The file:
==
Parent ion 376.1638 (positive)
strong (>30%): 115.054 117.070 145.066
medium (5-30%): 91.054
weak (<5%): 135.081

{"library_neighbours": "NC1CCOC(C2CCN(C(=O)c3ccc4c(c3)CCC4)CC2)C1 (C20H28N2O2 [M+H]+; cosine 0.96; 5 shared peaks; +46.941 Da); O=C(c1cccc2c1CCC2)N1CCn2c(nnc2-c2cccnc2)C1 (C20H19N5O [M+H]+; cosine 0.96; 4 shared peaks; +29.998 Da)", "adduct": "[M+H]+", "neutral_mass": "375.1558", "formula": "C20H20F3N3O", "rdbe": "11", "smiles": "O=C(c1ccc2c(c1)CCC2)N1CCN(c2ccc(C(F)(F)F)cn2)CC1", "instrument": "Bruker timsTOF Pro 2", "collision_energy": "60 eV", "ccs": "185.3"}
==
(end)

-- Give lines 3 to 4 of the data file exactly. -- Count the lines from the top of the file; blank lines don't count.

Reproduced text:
medium (5-30%): 91.054
weak (<5%): 135.081